Publisher: MIT Press
Release Date: 1993
Genre: Business & Economics
The case studies in this book examine significant parallels between the situation in Eastern Europe today and the issues facing Europe and Japan after World War II, offering insights on what kinds of policy actions will be most effective in this difficult period of reconstruction.The breakup of the Soviet Union and the consequent extraordinary problems faced by Eastern European nations raise pressing economic questions. The case studies in this book examine significant parallels between the situation in Eastern Europe today and the issues facing Europe and Japan after World War II, offering insights on what kinds of policy actions will be most effective in this difficult period of reconstruction. The essays address such topics as the relative roles of government and the market; economic openness; industrial conversion from war to peacetime production; the roles of institutions, enterprises, the business community, and their work staffs; and external control of policy measures, of resources made available by the outside world, and of the general external environment. In their introductory chapter, the editors provide an overview that addresses the question of whether reconstruction can ever be managed smoothly.ContentsOpenness, Wage Restraint, and Macroeconomic Stability: West Germany's Road to Prosperity 1948-1959, H. Giersch, K. H. Paqué, M. Schmieding - The Lucky Miracle: Germany 1945-1951, H. Wolf - Inflation and Stabilization in Italy 1946-1951, M. De Cecco and F. Giavazzi - Economic Reconstruction in France 1945-1958, G. Saint-Paul - Reconstruction and the U.K. Postwar Welfare State: False Start and New Beginning, P. Minford - A Perspective on Postwar Reconstruction in Finland, J. Paunio - The Reconstruction and Stabilization of the Postwar Japanese Economy, K. Hamada and M. Kasuya - The Marshall Plan: History's Most Successful Structural Adjustment Program, J. B. De Long and B. Eichengreen - Lessons for Eastern Europe Today, 0. Blanchard, R. Portes, W. Nolling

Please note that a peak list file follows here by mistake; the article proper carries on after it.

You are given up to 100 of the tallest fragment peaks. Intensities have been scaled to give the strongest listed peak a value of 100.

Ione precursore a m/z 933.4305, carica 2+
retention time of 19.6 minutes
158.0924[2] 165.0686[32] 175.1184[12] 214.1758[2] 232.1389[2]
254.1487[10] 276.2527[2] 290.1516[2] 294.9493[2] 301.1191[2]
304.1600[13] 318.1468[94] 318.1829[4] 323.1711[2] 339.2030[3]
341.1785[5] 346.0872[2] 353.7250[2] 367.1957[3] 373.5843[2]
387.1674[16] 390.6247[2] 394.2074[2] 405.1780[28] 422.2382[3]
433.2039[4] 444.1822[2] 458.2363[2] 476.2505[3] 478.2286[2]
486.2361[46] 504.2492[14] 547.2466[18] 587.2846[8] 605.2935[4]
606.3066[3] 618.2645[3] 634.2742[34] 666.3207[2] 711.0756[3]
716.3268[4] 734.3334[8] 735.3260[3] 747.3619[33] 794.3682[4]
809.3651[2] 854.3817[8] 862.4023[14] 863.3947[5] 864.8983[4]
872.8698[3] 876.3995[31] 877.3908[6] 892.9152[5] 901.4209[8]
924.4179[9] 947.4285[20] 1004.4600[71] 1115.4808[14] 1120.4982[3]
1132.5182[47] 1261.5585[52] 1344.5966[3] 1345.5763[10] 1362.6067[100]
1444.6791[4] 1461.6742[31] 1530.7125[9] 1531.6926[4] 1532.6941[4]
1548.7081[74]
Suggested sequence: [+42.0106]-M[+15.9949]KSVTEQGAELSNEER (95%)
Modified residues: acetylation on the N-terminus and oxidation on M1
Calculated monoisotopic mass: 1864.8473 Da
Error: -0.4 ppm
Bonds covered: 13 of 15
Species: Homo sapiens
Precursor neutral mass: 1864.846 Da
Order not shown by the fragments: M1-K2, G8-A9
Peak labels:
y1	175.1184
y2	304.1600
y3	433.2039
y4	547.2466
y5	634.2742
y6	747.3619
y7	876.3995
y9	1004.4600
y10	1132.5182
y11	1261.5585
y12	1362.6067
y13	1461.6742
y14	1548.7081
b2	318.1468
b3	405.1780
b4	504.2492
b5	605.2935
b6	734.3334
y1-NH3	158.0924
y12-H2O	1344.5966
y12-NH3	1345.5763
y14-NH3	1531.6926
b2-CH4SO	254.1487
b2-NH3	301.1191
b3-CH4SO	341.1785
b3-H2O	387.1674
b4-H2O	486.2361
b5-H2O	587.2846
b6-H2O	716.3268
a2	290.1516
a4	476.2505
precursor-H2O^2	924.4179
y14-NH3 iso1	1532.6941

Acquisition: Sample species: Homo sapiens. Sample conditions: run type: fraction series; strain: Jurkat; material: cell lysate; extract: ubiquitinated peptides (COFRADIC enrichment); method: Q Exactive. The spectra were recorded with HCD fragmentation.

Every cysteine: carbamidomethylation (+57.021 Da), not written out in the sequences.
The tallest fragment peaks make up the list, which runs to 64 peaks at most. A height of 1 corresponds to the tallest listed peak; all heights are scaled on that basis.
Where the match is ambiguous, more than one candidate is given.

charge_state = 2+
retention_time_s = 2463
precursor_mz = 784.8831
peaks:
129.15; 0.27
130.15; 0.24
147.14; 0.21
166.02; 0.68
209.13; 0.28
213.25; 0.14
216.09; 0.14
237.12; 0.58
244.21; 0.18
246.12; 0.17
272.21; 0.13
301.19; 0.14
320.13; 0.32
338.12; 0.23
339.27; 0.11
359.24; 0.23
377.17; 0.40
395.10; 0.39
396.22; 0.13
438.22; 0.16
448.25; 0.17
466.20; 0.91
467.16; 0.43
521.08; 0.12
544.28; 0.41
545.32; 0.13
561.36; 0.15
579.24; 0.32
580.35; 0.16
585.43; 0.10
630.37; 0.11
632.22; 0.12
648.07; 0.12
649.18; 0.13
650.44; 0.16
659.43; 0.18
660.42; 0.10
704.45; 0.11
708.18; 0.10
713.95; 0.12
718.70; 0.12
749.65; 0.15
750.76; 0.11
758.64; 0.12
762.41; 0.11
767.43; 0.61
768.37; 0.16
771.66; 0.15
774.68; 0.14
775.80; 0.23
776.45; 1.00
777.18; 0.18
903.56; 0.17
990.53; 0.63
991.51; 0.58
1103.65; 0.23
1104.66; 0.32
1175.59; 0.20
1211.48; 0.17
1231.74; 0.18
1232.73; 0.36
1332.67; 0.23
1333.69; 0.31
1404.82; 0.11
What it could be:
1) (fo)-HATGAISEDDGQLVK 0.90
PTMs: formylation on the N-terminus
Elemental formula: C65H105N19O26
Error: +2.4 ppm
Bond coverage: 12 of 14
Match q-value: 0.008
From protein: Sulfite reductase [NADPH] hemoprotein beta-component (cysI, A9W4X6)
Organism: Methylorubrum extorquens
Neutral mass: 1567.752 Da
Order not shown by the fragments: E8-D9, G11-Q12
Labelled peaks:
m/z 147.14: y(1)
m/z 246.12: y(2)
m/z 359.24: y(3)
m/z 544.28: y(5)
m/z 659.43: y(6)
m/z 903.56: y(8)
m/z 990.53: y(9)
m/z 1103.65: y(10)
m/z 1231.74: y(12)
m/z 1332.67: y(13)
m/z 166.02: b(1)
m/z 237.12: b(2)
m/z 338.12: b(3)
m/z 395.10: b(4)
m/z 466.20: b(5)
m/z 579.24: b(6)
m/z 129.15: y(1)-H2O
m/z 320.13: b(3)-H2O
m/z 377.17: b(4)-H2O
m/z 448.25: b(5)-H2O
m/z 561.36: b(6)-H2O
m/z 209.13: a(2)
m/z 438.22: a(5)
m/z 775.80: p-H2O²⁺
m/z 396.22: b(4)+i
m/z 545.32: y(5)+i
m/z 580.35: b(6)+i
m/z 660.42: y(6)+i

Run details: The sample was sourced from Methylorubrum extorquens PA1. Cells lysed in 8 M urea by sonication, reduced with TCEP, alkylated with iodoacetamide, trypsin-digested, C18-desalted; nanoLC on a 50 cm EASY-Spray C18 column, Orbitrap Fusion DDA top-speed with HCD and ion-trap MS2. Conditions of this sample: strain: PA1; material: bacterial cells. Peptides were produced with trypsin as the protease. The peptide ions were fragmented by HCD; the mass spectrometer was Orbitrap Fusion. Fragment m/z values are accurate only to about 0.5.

Publisher: MIT Press
Release Date: 2008-08-29